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Old 02-23-2012, 11:31 AM
raspberry hunter raspberry hunter is offline
Join Date: May 2009
Posts: 1,330
How deep should a puncture wound be before you start worrying about it? (answer not needed fast)

To be honest, the impetus for this came because I stepped on... something... this morning on our kitchen floor. I'm not even sure what it was; it looked to me like nothing so much as a broken-off piece of a fruit pit (which, WTF, because we haven't eaten pitted fruit in some time, but I dunno, it could have been something else -- the Little One leaves all kinds of food on the floor in her wake, and I'm not always the best at cleaning up after it). Anyway, it was my heel and the whole weight of my body was on it, and when I looked at my sole I realized it had broken the skin, and I was able to squeeze a drop of blood out.

I'm not too worried about it. I think it was not at all deep, and I cleaned it off with alcohol and neosporin and I'm sure it will be just fine.

But because I have definite hypochondriac tendencies, that started me getting curious, because obviously I've heard of people losing their legs from blood poisoning after stepping on a nail and so on. How deep does a puncture wound, or a wound breaking the skin in general, need to be before you start worrying about that kind of thing, calling the doctor, getting tetanus shots, or whatever? Because obviously on one hand you have the paper cuts that break the skin but which no one ever worries about (I'm lucky if I remember to wash my hands after getting a paper cut on them), and on the other you have a nail going an inch into your foot which is clearly something where you need to get it looked at. So where should the line be drawn?
Old 02-23-2012, 11:38 AM
treis treis is offline
Join Date: Jul 2001
Posts: 9,214
Generally speaking, any cut in the skin can introduce infection. Something like a paper cut closes quickly, and isn't dangerous. Something like a nail in your foot won't heal for a while, and even a very long time, without stitches. Doctors can clean and irrigate a wound, but when it's something like a nail or knife going in and out, there's not going to be much debris left.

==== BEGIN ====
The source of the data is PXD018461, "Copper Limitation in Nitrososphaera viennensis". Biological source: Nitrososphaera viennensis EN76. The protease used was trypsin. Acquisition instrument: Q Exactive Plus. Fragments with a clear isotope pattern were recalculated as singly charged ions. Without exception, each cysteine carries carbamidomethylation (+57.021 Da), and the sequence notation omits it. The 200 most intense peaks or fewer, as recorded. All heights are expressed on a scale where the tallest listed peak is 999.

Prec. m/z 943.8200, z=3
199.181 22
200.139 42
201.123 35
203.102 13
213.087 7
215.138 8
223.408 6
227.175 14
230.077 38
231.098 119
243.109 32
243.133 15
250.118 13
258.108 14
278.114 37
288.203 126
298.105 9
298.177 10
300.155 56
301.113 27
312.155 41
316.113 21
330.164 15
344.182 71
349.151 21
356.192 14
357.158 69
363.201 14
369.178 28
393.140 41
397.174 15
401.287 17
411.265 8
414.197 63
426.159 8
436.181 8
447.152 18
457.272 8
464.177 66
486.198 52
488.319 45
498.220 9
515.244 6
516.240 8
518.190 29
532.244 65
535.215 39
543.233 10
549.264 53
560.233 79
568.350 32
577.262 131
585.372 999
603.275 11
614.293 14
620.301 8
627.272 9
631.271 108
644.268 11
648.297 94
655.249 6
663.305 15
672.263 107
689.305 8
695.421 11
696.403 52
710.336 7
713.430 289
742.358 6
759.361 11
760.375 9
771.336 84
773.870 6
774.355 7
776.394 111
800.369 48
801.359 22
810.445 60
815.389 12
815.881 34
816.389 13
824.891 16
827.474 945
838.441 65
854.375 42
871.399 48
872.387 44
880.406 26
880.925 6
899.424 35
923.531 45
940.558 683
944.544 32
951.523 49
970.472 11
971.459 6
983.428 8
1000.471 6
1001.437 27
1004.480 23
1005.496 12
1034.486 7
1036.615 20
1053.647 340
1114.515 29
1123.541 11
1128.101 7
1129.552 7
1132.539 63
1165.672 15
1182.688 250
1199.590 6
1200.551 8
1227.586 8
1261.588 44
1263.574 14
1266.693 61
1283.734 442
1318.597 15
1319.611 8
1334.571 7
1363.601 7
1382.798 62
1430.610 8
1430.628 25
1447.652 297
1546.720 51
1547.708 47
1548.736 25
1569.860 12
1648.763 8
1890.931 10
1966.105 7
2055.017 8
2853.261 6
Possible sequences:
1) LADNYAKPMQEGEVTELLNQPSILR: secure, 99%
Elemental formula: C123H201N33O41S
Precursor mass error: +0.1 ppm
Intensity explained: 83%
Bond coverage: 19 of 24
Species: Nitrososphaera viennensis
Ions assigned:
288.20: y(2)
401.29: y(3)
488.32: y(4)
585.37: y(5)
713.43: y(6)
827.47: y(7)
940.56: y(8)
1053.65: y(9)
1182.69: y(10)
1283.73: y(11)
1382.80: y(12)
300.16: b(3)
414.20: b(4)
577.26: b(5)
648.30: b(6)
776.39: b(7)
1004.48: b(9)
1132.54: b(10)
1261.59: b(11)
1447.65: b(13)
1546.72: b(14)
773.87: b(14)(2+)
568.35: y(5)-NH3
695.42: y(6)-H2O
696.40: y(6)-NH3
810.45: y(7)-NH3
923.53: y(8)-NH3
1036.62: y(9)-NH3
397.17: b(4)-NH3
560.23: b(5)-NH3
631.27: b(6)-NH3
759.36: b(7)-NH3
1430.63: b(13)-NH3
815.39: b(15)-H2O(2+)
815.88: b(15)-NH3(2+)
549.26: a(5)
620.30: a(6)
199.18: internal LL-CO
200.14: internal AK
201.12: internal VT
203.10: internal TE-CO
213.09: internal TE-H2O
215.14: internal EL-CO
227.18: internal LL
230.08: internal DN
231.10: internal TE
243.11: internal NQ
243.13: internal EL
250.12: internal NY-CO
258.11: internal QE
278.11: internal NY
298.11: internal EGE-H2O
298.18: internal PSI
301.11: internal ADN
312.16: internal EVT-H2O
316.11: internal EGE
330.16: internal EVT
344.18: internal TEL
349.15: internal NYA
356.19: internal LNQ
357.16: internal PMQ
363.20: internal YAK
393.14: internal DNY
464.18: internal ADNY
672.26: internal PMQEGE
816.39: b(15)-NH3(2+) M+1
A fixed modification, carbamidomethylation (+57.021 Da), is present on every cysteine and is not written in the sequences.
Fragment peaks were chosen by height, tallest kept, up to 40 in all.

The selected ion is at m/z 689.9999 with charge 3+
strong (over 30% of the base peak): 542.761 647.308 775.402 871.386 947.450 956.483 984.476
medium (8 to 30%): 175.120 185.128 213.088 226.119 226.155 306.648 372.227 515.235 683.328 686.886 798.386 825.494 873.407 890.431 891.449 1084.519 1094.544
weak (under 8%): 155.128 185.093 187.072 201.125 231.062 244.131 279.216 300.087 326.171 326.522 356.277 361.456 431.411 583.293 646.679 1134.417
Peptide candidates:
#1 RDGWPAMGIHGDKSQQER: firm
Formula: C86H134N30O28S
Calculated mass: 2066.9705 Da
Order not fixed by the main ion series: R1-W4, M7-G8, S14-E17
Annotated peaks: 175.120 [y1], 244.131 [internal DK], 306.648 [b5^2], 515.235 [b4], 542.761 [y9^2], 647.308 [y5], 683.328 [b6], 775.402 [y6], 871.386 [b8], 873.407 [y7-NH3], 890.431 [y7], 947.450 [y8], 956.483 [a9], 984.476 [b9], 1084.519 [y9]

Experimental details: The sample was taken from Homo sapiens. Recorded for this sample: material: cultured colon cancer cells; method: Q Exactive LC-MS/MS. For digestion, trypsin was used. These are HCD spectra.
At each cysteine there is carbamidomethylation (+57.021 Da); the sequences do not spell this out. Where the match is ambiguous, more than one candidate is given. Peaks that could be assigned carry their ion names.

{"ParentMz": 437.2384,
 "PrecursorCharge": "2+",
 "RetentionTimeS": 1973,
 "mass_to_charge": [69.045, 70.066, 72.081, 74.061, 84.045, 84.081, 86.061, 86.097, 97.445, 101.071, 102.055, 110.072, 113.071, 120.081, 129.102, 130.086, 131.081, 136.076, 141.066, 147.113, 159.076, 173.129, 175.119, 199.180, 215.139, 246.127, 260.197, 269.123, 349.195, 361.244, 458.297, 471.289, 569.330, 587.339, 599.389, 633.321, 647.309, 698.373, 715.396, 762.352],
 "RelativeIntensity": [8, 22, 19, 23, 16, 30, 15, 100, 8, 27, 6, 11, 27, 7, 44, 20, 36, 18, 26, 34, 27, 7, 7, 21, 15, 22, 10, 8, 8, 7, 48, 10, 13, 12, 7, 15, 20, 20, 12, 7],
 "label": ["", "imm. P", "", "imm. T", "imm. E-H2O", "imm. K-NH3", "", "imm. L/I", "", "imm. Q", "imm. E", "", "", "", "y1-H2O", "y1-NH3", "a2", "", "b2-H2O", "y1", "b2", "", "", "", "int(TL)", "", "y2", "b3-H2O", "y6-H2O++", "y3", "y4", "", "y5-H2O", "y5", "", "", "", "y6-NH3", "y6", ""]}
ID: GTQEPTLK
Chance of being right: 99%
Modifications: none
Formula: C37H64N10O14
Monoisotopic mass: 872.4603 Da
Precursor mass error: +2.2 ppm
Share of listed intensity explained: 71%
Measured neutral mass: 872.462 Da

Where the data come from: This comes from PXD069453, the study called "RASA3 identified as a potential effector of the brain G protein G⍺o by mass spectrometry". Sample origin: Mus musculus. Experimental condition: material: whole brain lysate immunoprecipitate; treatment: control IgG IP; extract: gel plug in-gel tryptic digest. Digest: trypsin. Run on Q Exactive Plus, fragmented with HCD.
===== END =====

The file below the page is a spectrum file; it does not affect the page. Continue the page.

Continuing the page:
So to answer your question, the line is whether or not a wound will heal reasonably quickly on its own. If you've potentially damaged interior things like nerves or blood vessels, then obviously that's worth a check as well.
Old 02-23-2012, 11:43 AM
raspberry hunter raspberry hunter is offline
Join Date: May 2009
Posts: 1,330
I see. That's exactly the kind of thing I wanted to know. Thank you!
Old 02-23-2012, 11:57 AM
perfectparanoia perfectparanoia is offline
Join Date: Mar 2009
Location: Ontario, Canada
Posts: 2,138
If it's metal and it punctured skin, you could technically get tetanus. I keep my tetanus shot up to date when I go to my doctor normally so I don't have to worry about that.
Old 02-23-2012, 12:07 PM
TriPolar TriPolar is online now
Join Date: Oct 2007
Location: rhode island
Posts: 37,974
Metal doesn't cause tetanus. Rusty metal has an association with tetanus because it's a good breeding ground for the bacteria responsible, and metal is an easy way to get the deep puncture wounds that facilitate an infection.

A good way* to determine if a wound is deep enough to require medical attention is with a yardstick. No, I'm not joking about a 3 foot deep wound. Use the yardstick to measure the distance blood is spurting out of the wound. At 3 feet, you'll probably pass out and die. At 2 feet you had a good chance of surviving except you wasted time finding a yardstick and measuring, so you're probably going to die. 1 foot or less, stop the bleeding and get medical attention. If blood is spurting at all, as opposed to just dripping out of a wound, it's pretty bad and a good idea to get it looked at even you have a good chance of surviving.

* not actually a good way

Last edited by TriPolar; 02-23-2012 at 12:08 PM.
Old 02-23-2012, 12:15 PM
Cat Whisperer Cat Whisperer is offline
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Join Date: Oct 2000
Location: Lethbridge, AB.